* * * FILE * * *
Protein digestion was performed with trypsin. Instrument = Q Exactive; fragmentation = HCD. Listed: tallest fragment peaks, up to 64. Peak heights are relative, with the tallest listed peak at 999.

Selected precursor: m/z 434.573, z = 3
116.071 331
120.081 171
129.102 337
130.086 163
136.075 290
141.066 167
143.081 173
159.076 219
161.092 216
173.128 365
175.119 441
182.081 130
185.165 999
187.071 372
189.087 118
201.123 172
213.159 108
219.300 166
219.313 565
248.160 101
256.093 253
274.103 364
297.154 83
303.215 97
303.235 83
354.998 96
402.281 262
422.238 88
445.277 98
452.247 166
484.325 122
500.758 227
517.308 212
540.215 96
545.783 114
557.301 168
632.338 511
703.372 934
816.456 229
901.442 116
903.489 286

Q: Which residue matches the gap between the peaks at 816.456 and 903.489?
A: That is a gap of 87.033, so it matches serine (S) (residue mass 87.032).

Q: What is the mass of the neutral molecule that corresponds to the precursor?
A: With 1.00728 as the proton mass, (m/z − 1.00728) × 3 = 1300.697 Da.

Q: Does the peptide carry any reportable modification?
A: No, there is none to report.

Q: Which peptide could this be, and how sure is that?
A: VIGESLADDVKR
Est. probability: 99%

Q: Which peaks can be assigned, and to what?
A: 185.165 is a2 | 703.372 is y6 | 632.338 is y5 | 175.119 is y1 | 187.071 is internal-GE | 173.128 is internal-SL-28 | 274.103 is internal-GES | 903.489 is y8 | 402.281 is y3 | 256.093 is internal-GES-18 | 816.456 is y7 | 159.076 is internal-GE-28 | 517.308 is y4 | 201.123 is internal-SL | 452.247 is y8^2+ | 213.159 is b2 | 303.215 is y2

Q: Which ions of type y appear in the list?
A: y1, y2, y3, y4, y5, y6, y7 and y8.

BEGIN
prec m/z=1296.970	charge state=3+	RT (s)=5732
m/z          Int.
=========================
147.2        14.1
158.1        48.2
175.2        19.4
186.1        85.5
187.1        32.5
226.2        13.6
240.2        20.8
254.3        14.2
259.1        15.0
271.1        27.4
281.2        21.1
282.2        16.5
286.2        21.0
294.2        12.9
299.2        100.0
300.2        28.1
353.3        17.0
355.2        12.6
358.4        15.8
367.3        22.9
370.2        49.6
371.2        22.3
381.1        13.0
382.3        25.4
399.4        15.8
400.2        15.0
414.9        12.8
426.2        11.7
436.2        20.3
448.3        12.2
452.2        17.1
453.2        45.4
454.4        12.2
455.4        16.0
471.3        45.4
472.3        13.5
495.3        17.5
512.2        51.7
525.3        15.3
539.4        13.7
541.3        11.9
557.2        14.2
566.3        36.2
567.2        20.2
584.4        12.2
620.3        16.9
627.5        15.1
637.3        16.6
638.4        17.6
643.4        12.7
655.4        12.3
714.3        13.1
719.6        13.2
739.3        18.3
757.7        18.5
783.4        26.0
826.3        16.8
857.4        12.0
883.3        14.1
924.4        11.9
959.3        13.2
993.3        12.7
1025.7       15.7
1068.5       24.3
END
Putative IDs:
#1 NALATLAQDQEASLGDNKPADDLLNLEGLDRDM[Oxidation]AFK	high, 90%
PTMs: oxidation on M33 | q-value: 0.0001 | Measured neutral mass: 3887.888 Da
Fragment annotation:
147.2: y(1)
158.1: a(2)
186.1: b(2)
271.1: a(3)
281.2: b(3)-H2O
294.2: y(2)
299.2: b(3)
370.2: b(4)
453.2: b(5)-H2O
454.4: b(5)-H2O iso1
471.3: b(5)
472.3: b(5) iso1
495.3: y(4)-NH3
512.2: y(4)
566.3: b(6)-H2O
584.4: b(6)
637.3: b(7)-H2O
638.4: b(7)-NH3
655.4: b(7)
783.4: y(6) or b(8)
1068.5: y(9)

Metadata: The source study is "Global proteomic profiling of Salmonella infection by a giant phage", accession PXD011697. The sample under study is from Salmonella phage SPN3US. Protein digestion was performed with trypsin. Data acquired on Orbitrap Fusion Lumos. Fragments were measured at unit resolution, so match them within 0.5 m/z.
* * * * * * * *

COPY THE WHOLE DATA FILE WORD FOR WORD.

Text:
Protein digestion was performed with trypsin. Instrument = Q Exactive; fragmentation = HCD. Listed: tallest fragment peaks, up to 64. Peak heights are relative, with the tallest listed peak at 999.

Selected precursor: m/z 434.573, z = 3
116.071 331
120.081 171
129.102 337
130.086 163
136.075 290
141.066 167
143.081 173
159.076 219
161.092 216
173.128 365
175.119 441
182.081 130
185.165 999
187.071 372
189.087 118
201.123 172
213.159 108
219.300 166
219.313 565
248.160 101
256.093 253
274.103 364
297.154 83
303.215 97
303.235 83
354.998 96
402.281 262
422.238 88
445.277 98
452.247 166
484.325 122
500.758 227
517.308 212
540.215 96
545.783 114
557.301 168
632.338 511
703.372 934
816.456 229
901.442 116
903.489 286

Q: Which residue matches the gap between the peaks at 816.456 and 903.489?
A: That is a gap of 87.033, so it matches serine (S) (residue mass 87.032).

Q: What is the mass of the neutral molecule that corresponds to the precursor?
A: With 1.00728 as the proton mass, (m/z − 1.00728) × 3 = 1300.697 Da.

Q: Does the peptide carry any reportable modification?
A: No, there is none to report.

Q: Which peptide could this be, and how sure is that?
A: VIGESLADDVKR
Est. probability: 99%

Q: Which peaks can be assigned, and to what?
A: 185.165 is a2 | 703.372 is y6 | 632.338 is y5 | 175.119 is y1 | 187.071 is internal-GE | 173.128 is internal-SL-28 | 274.103 is internal-GES | 903.489 is y8 | 402.281 is y3 | 256.093 is internal-GES-18 | 816.456 is y7 | 159.076 is internal-GE-28 | 517.308 is y4 | 201.123 is internal-SL | 452.247 is y8^2+ | 213.159 is b2 | 303.215 is y2

Q: Which ions of type y appear in the list?
A: y1, y2, y3, y4, y5, y6, y7 and y8.

BEGIN
prec m/z=1296.970	charge state=3+	RT (s)=5732
m/z          Int.
=========================
147.2        14.1
158.1        48.2
175.2        19.4
186.1        85.5
187.1        32.5
226.2        13.6
240.2        20.8
254.3        14.2
259.1        15.0
271.1        27.4
281.2        21.1
282.2        16.5
286.2        21.0
294.2        12.9
299.2        100.0
300.2        28.1
353.3        17.0
355.2        12.6
358.4        15.8
367.3        22.9
370.2        49.6
371.2        22.3
381.1        13.0
382.3        25.4
399.4        15.8
400.2        15.0
414.9        12.8
426.2        11.7
436.2        20.3
448.3        12.2
452.2        17.1
453.2        45.4
454.4        12.2
455.4        16.0
471.3        45.4
472.3        13.5
495.3        17.5
512.2        51.7
525.3        15.3
539.4        13.7
541.3        11.9
557.2        14.2
566.3        36.2
567.2        20.2
584.4        12.2
620.3        16.9
627.5        15.1
637.3        16.6
638.4        17.6
643.4        12.7
655.4        12.3
714.3        13.1
719.6        13.2
739.3        18.3
757.7        18.5
783.4        26.0
826.3        16.8
857.4        12.0
883.3        14.1
924.4        11.9
959.3        13.2
993.3        12.7
1025.7       15.7
1068.5       24.3
END
Putative IDs:
#1 NALATLAQDQEASLGDNKPADDLLNLEGLDRDM[Oxidation]AFK	high, 90%
PTMs: oxidation on M33 | q-value: 0.0001 | Measured neutral mass: 3887.888 Da
Fragment annotation:
147.2: y(1)
158.1: a(2)
186.1: b(2)
271.1: a(3)
281.2: b(3)-H2O
294.2: y(2)
299.2: b(3)
370.2: b(4)
453.2: b(5)-H2O
454.4: b(5)-H2O iso1
471.3: b(5)
472.3: b(5) iso1
495.3: y(4)-NH3
512.2: y(4)
566.3: b(6)-H2O
584.4: b(6)
637.3: b(7)-H2O
638.4: b(7)-NH3
655.4: b(7)
783.4: y(6) or b(8)
1068.5: y(9)

Metadata: The source study is "Global proteomic profiling of Salmonella infection by a giant phage", accession PXD011697. The sample under study is from Salmonella phage SPN3US. Protein digestion was performed with trypsin. Data acquired on Orbitrap Fusion Lumos. Fragments were measured at unit resolution, so match them within 0.5 m/z.